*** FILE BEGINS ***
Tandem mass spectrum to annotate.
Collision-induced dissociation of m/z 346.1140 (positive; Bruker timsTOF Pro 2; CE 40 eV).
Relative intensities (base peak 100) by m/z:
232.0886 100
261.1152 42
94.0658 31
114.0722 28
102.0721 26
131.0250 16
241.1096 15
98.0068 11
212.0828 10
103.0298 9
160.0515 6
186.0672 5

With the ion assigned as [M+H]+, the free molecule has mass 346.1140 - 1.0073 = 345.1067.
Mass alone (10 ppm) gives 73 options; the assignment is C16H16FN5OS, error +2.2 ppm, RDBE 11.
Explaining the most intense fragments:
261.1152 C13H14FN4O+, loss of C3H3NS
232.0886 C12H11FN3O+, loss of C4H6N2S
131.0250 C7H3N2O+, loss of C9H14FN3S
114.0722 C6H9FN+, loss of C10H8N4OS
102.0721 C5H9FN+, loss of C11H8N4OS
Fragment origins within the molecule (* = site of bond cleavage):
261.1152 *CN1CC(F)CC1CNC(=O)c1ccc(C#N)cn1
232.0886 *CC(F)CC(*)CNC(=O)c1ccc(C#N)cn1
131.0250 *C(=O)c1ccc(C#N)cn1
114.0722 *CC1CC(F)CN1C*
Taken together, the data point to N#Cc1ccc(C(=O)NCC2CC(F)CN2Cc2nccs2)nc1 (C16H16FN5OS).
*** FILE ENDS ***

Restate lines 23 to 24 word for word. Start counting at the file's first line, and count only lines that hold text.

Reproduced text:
102.0721 C5H9FN+, loss of C11H8N4OS
Fragment origins within the molecule (* = site of bond cleavage):